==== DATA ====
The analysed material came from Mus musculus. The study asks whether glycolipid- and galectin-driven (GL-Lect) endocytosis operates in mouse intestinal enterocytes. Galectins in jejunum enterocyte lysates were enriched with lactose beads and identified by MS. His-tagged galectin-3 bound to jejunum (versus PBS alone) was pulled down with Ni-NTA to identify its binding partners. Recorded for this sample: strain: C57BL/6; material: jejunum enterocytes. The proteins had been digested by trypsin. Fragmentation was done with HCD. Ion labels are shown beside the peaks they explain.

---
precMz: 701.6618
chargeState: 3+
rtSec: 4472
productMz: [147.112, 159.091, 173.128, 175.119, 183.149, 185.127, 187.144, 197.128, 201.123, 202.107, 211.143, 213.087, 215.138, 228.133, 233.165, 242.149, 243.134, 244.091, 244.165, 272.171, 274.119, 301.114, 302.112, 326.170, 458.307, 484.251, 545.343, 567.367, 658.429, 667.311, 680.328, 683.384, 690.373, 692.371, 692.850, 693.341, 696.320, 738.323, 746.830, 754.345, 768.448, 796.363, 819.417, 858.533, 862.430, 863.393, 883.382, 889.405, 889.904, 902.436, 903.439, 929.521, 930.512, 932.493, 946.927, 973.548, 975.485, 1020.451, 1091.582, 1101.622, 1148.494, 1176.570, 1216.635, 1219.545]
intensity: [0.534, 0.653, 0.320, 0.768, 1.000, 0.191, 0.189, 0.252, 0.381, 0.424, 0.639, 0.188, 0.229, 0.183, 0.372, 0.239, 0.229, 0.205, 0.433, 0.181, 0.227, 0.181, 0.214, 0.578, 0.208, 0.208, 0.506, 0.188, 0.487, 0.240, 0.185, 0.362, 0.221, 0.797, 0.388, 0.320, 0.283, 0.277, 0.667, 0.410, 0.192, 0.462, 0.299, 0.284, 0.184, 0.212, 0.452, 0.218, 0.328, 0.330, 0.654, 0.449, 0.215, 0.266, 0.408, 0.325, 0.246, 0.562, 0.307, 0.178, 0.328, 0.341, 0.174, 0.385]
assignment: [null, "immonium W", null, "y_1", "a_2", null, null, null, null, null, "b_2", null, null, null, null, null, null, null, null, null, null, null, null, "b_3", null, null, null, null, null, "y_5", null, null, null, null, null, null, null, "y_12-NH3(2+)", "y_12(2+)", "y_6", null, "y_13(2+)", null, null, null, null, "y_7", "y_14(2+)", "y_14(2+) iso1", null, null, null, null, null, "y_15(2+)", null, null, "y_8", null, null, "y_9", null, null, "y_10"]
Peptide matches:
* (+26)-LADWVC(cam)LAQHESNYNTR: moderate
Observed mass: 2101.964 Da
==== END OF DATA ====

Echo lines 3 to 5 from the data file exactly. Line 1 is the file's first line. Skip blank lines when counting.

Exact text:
precMz: 701.6618
chargeState: 3+
rtSec: 4472